EpiRust: our home-grown, agent-based epidemic simulation model

www.thoughtworks.com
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Computer simulations can help develop response strategies by performing what-if experiments. The success of such simulations lie in the choice of modeling approaches and their scale. Thoughtworks developed a simulation named EpiRust, that allows researchers to introduce a pathogen into a virtual society and observe the disease's spread under various circumstances. Read on to learn more about the home grown simulation model.
Thoughtworks Engineering for Research (E4R) is our initiative to advance scientific research by working with leading global scientific organizations on their challenging computational problems.

This blog is an overview of one such project that began in mid-2019 and in early 2020 during the pandemic, was further guided by Dr. Gautam Menon, Professor of Physics and Biology at Ashoka University, India.

EpiRust. The beginning.

The COVID-19 pandemic established that infectious diseases are still a global threat. An epidemic affects not only people's health but also the economy and society's morale at large. COVID-19's accelerated spread motivated the public health policy makers to better understand the virus and its characteristics that would help discover interventions to arrest its spread.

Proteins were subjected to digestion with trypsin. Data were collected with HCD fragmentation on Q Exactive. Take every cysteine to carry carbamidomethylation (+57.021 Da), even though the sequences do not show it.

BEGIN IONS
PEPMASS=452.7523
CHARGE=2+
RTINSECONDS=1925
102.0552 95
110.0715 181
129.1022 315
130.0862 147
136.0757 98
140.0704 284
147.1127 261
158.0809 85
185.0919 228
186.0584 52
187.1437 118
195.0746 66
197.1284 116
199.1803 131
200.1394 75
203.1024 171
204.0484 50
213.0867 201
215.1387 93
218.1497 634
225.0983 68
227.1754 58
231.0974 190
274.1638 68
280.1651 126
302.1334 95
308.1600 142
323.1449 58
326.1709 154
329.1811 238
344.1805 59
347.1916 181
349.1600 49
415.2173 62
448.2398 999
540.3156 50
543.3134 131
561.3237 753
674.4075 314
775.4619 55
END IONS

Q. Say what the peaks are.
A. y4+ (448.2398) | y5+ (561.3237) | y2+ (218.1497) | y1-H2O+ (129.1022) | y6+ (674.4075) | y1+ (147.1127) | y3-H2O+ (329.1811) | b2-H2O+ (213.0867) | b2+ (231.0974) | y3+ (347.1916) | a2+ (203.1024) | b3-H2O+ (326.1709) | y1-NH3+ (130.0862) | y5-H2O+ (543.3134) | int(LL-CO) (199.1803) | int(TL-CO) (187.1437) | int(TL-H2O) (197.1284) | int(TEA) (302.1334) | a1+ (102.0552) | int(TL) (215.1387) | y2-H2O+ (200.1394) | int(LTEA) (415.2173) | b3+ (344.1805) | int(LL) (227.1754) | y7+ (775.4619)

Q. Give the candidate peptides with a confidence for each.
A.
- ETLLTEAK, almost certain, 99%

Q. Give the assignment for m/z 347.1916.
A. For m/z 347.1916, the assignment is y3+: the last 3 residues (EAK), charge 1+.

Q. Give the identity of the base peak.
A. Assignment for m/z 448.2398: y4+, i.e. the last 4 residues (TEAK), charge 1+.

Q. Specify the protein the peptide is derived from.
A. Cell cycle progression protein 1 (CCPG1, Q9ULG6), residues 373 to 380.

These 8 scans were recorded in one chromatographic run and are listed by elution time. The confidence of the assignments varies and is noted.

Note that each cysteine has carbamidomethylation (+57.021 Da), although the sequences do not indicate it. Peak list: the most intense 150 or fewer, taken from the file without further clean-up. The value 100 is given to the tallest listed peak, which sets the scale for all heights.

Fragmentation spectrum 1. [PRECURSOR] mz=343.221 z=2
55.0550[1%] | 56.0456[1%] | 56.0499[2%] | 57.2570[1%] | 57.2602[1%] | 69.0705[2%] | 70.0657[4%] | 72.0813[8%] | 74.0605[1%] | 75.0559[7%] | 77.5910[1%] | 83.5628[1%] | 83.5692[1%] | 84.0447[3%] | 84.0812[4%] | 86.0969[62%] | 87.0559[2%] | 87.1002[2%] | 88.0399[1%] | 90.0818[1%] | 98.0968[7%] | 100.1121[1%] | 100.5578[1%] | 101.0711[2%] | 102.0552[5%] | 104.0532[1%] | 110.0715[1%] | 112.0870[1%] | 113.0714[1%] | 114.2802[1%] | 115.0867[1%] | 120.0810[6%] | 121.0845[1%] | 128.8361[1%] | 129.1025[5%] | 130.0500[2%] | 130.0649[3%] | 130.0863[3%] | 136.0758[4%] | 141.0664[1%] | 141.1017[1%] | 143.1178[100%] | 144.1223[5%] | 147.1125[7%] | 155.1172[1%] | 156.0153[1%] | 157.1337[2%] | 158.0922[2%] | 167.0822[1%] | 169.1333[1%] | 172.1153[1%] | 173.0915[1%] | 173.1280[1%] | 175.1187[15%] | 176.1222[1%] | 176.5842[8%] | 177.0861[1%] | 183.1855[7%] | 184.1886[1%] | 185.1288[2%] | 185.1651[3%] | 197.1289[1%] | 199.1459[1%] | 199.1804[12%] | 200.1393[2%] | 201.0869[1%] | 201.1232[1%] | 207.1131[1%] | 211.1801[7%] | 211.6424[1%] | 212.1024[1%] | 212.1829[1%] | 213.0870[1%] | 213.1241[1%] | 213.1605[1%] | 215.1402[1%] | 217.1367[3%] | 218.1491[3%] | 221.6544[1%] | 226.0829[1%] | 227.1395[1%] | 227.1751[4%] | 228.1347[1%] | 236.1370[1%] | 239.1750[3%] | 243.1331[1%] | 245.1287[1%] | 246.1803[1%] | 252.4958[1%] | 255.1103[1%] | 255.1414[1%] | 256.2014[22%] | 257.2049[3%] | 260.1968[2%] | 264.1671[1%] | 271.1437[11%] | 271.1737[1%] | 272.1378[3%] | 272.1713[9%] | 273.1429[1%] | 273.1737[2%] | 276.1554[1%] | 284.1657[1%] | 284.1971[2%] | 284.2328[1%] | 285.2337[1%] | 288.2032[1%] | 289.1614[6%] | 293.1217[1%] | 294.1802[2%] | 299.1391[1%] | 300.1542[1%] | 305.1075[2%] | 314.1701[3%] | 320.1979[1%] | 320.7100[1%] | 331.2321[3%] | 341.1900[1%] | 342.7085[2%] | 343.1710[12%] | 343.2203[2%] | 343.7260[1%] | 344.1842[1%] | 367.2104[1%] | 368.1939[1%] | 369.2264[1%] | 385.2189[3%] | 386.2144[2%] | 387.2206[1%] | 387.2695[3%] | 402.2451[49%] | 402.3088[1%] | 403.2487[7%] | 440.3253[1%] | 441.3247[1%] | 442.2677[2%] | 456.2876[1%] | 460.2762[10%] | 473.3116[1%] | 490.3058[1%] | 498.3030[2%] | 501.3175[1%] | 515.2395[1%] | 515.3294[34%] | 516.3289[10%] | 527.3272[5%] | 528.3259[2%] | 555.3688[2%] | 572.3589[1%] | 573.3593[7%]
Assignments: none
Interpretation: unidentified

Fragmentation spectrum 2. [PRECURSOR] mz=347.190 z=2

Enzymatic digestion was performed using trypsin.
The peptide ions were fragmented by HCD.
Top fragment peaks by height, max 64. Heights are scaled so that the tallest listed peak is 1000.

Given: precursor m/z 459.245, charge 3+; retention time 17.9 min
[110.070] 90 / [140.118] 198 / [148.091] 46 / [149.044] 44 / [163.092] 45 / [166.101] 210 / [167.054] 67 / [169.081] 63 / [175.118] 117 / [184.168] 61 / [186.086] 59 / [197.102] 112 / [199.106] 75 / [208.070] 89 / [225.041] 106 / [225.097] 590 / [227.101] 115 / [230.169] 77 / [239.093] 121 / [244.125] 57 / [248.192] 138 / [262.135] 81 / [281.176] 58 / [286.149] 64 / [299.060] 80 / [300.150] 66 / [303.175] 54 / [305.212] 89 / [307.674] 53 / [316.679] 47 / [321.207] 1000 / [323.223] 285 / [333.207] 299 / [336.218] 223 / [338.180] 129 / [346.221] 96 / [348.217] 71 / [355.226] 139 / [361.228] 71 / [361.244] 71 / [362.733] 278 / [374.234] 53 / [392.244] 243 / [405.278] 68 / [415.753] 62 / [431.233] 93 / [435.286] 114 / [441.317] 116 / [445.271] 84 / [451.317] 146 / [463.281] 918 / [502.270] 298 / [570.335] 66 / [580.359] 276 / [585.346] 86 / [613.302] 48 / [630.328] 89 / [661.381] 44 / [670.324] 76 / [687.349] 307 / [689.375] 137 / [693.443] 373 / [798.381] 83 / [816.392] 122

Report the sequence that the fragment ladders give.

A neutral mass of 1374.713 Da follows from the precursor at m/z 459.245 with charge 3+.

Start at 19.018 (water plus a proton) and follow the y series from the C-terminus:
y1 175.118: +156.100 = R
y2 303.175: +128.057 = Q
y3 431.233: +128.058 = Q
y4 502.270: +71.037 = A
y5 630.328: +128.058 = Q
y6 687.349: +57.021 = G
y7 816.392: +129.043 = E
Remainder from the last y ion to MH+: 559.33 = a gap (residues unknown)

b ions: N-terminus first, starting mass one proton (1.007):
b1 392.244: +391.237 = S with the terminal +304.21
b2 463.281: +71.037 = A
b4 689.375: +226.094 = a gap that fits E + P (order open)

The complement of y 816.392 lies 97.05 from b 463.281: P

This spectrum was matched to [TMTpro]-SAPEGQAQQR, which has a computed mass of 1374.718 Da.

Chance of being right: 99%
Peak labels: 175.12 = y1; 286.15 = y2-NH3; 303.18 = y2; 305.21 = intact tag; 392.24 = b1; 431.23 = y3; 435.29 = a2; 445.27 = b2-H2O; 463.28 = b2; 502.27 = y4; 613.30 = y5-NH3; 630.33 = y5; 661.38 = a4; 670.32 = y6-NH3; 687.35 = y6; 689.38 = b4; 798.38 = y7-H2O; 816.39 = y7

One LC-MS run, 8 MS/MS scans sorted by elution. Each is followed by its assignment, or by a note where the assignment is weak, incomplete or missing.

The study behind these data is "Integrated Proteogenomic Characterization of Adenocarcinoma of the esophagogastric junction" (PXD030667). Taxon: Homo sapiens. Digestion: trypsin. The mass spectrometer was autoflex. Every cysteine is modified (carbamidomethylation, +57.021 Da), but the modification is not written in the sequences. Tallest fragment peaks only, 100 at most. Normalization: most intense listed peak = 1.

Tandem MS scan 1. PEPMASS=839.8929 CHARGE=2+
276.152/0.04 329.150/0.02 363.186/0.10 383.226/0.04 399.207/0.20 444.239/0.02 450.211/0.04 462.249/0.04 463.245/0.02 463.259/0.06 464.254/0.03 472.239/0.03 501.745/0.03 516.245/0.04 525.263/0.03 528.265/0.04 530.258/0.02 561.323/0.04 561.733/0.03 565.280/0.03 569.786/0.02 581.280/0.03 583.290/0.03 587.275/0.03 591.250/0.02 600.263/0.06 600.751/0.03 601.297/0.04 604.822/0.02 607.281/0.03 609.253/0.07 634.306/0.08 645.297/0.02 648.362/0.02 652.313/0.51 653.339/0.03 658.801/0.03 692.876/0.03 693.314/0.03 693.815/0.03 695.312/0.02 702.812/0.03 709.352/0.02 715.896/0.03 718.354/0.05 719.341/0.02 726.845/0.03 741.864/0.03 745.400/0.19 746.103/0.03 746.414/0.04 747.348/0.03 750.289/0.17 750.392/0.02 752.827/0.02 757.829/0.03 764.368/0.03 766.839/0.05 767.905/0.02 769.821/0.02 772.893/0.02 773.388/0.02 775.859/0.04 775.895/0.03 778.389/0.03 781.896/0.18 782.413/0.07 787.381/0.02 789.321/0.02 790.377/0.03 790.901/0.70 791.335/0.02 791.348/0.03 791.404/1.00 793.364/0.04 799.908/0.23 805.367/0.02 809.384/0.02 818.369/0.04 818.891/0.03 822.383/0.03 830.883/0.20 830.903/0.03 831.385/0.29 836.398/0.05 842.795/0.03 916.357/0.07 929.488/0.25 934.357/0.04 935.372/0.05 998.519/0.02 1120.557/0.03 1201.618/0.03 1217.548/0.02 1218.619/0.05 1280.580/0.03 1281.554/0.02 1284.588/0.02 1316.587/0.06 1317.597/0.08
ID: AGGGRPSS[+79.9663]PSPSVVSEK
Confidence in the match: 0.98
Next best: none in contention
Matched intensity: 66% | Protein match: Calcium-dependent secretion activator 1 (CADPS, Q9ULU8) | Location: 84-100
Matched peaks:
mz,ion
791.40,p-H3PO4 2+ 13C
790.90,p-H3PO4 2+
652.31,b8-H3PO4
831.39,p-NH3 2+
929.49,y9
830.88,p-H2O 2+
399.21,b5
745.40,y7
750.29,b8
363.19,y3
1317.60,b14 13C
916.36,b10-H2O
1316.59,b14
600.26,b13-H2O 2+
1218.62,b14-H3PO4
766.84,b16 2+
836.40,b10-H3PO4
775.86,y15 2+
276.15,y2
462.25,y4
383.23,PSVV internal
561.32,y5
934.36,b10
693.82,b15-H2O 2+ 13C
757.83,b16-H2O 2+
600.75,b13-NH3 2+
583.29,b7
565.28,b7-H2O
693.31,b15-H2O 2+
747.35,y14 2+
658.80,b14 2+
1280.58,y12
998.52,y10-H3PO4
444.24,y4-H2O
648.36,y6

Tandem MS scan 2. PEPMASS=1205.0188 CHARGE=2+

To analyze and predict a pandemic such as COVID-19's behavior is a complex task. Pandemics are rare and have few historical references. The last pandemic that is similar to what is happenig now, occurred over a century ago and that era's data is so thin and barely useful. Additionally, every pandemic could have numerous unique and local characteristics – based on demographics, local climate and the disease itself.

As a pandemic starts unfolding, public health policy makers have limited time…
Jayanta Kshirsagar, Harshal Hayatnagarkar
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